These days it is also safe to say Nature has become, like so much else, a commodity. And Nature has become the place where an increasingly popular form of travel is taking place:   Extreme Adventure Travel.   A cable channel shows extreme skiers who are helicoptered to almost vertical mountain peaks from which they fling themselves with seeming abandon, one falls and tumbles for what must be thirty seconds, like a rag doll, careening off rock out-croppings, and finally sliding to a lifeless stop.   Other skiers try to out race avalanches that they themselves have started.   On another program a daredevil travels to the top of a cliff in a South American country that overlooks a mile deep gorge.   He has brought his mountain bike and a parachute to this remote place, where he will ride off the cliff as a “base jump” and, if he not flung into the side of the cliff on his descent, he will let out a whoop of victory over the dangers of Nature.   He lives to tell the tale.

 

One writer has written at least two books on the most dangerous places kin the world to travel.   Many are politically dangerous, but in others the danger is more “natural.”   A current best seller was written (maybe dictated) by a solo rock climber who got his right arm stuck under a huge rock and, after six days without rescue, decided to cut his arm off with a Swiss Army knife to free himself.   An abundance of new books about people freezing to death on the slopes of Everest, diving with sharks, challenging perilous rapids in remote places, and trekking through jungles in Borneo and across desert expanses.   Perhaps a sure sign that a new human activity has reached a “critical” mass is when insurance companies take notice. Call it“extreme actuarialism.”

 

Just what motivations impels these “dare-Nature-devils” to there derring-do?   Well, there is that drug of self-productions and self-absorption, adrenalin rush . the body’s way of shooting up when it is stressed.   Adrenalin junkies is what some of the extreme adventurers proudly call themselves.   Then there are the bragging rights among the peerage of peril.

 

Maybe everyday life in the burbs and offices and on freeways is too tame for a growing number of contemporary travelers.   It is possible to have an “adventure” while traveling without intending to.   Travel always has risks, ranging from accidents, to political violence, to the perils of unfamiliar food and medical problems.   Most travelers prefer to return home carrying their bags, not being carried in one.   This was not the case with eleven would-be summiteers of Mt. Everest who are now permanent residents of the icy slopes, a couple of gorilla voyeurs killed in Uganda on a high-end adventure tour (bringing the Uganda total to eight), and six dead in the waters off Australia, among other losses.   Trekkers and adventure travelers have been abducted in Kashmir and killed in Yemen.   To these most be added the un-tolled numbers of injuries from coral stings to snake bites and bear attacks.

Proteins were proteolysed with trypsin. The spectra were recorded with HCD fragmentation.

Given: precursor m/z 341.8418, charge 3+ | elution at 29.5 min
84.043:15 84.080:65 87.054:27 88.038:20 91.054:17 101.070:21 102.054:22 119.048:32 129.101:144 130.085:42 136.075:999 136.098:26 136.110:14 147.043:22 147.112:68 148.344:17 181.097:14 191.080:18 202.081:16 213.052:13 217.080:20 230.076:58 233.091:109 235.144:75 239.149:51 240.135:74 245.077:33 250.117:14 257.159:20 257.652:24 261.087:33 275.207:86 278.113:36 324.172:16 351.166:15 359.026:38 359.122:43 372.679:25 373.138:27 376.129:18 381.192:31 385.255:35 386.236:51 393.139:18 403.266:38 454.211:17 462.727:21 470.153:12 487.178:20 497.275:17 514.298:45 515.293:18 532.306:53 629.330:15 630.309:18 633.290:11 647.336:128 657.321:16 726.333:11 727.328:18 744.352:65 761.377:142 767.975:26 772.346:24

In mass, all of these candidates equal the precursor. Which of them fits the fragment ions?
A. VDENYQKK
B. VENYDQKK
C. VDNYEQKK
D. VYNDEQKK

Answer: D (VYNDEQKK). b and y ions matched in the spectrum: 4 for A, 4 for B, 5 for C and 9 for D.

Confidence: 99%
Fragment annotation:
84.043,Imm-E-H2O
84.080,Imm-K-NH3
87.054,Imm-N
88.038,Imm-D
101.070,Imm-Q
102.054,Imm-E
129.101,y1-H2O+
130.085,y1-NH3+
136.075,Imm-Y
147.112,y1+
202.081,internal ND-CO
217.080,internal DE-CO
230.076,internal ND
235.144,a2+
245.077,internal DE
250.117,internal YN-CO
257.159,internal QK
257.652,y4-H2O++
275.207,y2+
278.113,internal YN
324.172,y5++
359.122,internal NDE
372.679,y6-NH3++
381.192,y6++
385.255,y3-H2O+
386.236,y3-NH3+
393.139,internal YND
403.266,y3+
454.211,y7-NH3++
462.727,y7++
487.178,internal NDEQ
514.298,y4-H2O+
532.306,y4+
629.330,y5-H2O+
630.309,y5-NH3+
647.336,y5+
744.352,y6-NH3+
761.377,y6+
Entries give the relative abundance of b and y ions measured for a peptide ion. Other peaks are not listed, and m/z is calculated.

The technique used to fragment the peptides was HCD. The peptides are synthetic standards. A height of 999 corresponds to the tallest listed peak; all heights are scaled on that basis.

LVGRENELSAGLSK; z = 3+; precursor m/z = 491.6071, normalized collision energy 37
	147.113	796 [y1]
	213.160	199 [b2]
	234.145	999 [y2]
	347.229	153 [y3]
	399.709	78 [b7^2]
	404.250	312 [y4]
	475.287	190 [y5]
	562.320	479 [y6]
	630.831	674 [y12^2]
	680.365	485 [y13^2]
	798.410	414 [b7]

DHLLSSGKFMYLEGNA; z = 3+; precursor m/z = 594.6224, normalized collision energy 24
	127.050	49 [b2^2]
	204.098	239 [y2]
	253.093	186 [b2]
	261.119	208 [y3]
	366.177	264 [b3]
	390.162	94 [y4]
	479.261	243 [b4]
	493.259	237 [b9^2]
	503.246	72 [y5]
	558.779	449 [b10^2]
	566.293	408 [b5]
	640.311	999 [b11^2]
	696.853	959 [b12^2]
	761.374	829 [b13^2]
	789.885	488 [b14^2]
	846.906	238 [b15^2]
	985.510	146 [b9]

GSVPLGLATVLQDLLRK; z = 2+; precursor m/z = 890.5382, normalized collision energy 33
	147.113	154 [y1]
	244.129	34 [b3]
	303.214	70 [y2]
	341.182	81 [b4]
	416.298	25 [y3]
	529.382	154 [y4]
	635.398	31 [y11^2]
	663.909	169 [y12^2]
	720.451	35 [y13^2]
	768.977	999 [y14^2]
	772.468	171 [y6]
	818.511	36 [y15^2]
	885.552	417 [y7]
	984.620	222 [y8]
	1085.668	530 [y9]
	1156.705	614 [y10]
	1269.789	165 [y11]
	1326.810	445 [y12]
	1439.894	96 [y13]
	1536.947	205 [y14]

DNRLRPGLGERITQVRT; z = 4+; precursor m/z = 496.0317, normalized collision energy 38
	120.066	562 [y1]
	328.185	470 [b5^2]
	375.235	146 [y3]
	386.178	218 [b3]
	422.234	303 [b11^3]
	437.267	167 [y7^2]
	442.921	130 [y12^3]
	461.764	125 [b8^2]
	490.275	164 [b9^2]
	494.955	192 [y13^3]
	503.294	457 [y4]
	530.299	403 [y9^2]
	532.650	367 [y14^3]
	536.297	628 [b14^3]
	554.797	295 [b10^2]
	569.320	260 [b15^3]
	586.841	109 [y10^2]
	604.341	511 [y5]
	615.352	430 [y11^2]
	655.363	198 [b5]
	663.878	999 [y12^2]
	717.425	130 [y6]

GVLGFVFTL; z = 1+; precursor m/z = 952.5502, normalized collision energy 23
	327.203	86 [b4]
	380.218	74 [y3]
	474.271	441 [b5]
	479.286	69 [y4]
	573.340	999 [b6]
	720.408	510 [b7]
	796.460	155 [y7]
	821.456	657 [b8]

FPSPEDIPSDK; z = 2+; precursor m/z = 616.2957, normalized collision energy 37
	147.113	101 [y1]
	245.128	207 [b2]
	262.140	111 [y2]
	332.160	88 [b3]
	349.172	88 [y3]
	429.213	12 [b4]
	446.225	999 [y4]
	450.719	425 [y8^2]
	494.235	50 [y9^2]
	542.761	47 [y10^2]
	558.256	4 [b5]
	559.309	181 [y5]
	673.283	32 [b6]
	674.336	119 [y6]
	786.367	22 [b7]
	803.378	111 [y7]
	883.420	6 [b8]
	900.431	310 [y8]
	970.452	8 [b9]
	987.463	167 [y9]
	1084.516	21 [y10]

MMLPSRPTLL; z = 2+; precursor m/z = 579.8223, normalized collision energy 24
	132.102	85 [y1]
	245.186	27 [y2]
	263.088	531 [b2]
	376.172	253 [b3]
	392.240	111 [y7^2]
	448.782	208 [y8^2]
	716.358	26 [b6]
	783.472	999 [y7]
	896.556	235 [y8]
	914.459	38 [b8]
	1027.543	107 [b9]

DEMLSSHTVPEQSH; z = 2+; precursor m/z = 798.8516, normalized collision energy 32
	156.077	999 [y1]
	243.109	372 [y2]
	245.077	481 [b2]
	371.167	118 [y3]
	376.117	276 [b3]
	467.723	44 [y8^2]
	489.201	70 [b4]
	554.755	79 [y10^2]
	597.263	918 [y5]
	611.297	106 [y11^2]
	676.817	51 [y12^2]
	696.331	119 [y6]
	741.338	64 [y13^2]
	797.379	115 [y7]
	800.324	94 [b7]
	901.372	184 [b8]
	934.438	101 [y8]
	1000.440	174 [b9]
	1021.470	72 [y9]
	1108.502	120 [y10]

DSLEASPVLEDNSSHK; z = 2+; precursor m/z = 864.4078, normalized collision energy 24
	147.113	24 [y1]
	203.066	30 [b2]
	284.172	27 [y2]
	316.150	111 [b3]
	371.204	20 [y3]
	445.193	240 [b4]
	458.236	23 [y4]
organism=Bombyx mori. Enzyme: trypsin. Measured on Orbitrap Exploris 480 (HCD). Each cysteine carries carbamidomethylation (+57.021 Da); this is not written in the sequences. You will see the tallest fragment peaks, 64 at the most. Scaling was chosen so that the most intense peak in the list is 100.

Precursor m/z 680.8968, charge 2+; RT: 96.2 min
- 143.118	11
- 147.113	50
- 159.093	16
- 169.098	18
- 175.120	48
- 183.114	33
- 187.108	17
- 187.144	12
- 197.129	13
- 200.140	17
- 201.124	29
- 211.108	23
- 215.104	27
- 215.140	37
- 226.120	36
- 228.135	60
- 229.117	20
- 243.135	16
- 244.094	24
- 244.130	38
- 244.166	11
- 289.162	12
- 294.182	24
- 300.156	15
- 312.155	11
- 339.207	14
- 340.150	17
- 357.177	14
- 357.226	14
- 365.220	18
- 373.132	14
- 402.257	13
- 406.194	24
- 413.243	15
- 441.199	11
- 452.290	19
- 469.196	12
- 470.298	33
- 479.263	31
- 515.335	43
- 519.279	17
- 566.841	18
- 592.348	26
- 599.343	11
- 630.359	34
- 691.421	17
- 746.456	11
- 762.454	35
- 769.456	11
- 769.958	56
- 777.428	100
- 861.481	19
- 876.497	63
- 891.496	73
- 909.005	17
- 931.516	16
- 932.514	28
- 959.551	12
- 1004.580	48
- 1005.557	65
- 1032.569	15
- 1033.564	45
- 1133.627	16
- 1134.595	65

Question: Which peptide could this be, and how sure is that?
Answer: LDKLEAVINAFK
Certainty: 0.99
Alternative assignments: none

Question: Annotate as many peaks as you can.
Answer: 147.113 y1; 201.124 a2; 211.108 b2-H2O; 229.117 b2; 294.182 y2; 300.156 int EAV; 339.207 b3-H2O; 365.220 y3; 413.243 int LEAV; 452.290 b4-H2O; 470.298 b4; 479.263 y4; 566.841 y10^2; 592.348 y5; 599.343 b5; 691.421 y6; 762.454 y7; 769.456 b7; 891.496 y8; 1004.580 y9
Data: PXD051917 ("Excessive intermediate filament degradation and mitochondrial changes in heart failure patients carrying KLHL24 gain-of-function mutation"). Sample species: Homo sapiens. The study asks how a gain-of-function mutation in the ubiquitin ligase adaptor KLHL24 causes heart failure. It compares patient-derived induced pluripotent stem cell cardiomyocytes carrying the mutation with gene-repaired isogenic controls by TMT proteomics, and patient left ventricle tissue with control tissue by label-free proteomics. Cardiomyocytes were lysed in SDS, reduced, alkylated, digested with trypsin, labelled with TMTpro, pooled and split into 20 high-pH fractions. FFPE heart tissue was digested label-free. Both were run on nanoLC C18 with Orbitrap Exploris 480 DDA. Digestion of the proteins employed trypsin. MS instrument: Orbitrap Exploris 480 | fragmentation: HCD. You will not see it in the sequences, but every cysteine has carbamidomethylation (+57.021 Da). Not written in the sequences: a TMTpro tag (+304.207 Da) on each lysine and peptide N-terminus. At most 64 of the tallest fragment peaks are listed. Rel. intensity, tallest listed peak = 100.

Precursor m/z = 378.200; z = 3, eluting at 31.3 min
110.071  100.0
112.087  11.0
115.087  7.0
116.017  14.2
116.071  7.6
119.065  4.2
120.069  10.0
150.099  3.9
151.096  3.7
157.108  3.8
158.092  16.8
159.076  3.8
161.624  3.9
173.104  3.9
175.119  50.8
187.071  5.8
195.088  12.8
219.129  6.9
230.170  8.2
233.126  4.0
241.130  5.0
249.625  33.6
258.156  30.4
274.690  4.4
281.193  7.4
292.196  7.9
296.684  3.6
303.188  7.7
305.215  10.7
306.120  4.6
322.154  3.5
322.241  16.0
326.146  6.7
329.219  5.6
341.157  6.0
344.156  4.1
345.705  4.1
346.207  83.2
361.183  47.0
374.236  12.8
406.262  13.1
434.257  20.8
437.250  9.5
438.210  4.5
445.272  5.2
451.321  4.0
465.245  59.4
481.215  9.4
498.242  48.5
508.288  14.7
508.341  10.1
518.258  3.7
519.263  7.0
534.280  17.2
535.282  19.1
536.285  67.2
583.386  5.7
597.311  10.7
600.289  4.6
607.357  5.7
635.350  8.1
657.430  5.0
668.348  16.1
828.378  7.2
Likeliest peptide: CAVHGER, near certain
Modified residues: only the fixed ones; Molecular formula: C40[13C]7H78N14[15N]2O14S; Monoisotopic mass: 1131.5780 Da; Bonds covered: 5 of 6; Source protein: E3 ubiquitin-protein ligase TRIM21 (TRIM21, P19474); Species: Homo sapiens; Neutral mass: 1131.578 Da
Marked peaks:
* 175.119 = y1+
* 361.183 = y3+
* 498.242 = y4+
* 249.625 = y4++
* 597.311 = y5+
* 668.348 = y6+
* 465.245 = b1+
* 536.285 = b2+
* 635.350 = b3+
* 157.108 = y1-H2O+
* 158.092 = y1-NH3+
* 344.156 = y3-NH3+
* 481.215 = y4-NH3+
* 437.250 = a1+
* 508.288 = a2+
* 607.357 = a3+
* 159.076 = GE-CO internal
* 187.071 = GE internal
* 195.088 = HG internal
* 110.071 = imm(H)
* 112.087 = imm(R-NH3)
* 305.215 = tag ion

Despite the fact that a certain amount of danger is present in many travel situations the new trend is to intentionally raise the risk quotient.

 

Crossing a fast running river is not enough, the extreme traveler has to get in a rubber raft or kayak and “show that river who’s boss.”   Climbing a mountain is not enough of a thrill, hauling oneself up the most precipitous face by one’s fingernails, now that’s “extreme”.   Skydivers have tried everything in their from the unimaginable to the unmentionable, to increase the flow of adrenalin.   Canyons, cliffs and waterfalls are no longer wonders to be passively viewed, but challenges for bungee-jumping, base-jumping, or kamikaze kayaking.   Hence, one gets the impression that, while these are great risks to the person, there is little chance that the quality of the gene pool would be diminished if Nature decided to extinguish a few of these endorphin-soaked brains

 

The popularity of extreme adventure travel might be the seeking after “life-changing experiences.”   Testing oneself, going higher, faster, further, deeper, sets one apart from all those stay-at-home softies and weenies who don’t get bragging rights at the local fitness club or sports bar.   It is a form of travel that, like leaping on a sleeping lizard, seems to be challenging Nature with sports-bar bravado. If for some Nature is a playground, for others it’s an existential event; for some it is to be ‘communed’ with, for others Nature needs to be :”bitch-slapped” to assert Man’s self-exalted place in the cosmos.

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©2004, James A. Clapp (UrbisMedia Ltd. Pub. 9.23.2004)